As time goes on in this grief, as I unwillingly forge this new life without Handsome Husband, I see more and more that there is nothing pretty or gentle about this process of rebirth. Not for me, at least.
In the last week or so I’ve become physically aware of the battle that rages under my skin, boiling through my blood, running through each of my internal organs. It is a battle between the old that I want again desperately, and the new that must be allowed because, you see, my dearest husband is dead and gone and, unless I choose to kill myself, there is nothing to do but create a life without him.
Writing those words, saying the words he is dead and gone and you’ll never see him again stab into me each time. I don’t want to see them written, I don’t want to say them, but I must. I can’t gentle it up with hopes for an afterlife where we’ll be reunited because I don’t know what I believe about an afterlife and I have to stop wondering because possibilities without knowing torture my heart and soul and confuse my mind and make life more impossible than it already is.
That thinking, at least, is laid to rest. I tell myself that he and I had our love story and now he’s dead and I’ll never see him again. But since last week when I allowed that thought to enter my mind and take up residence, I’ve become conscious of this internal struggle that is raging between letting go or holding on. It’s unsettling in every way and leaves me wandering in circles at times, unable to focus on anything, as if battle-weary opponents are indeed bashing and clubbing and stabbing at each other within me, demanding space. It is an intensely emotional experience that leaves me exhausted and more dislocated than ever.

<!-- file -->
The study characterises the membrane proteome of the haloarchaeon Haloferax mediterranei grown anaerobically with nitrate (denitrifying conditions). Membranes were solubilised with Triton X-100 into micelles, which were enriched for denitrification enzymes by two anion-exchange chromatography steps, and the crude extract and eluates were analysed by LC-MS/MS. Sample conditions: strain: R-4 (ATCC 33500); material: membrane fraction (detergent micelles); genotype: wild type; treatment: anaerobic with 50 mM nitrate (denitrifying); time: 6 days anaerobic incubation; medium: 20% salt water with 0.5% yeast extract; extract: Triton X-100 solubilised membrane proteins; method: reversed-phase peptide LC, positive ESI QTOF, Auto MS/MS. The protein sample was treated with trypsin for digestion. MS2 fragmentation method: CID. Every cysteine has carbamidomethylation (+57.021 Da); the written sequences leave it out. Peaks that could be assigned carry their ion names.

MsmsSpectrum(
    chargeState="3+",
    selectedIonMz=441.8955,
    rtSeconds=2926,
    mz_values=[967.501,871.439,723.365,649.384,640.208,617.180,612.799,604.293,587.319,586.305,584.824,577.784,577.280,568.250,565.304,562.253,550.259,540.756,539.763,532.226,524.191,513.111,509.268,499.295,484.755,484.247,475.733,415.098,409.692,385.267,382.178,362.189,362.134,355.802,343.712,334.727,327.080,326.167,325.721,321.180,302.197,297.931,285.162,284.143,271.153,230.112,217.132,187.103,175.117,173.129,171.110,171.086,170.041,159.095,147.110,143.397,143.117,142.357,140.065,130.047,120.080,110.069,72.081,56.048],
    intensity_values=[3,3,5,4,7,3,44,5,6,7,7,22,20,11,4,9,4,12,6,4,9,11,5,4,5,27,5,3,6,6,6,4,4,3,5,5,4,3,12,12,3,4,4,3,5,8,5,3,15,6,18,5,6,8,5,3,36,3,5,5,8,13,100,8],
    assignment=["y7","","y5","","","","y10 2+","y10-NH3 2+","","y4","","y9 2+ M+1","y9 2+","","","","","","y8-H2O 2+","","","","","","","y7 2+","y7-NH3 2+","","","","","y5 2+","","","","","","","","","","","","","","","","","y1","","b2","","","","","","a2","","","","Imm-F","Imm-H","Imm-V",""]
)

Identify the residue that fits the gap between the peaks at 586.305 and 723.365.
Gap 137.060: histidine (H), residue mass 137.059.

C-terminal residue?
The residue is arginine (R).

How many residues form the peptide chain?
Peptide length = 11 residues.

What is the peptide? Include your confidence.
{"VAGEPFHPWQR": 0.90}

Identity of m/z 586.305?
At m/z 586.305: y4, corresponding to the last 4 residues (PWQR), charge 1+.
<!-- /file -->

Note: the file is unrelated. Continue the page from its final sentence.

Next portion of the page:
All the meditation in the world, all the gentle words, all the best intentions in the world will not soothe this wild beast at work in me. I breathe as best I can through it, though my breathing is sharp and raspy, as it would be if I were wielding an axe at an enemy. This grief calls for boots to wade through the mud and muck and desperation. This calls for armor to guard my insides that are raw and bloody from being hacked apart. This calls for heavy sword and axe. I feel very much as if I am in a battle for my life and, because I am still alive and something over there is calling to me, I must fight being taken down into the darkness.
Somewhere over there, beyond my sight, is something I can’t envision but it’s there and I know it. Somewhere over there is the life I’m supposed to live without him, and that life cannot be attained without this baptism of fire and sword.
Grief is a bloody, raw, devastating battle between what I had and want, and what I have and don’t want but what I must go towards.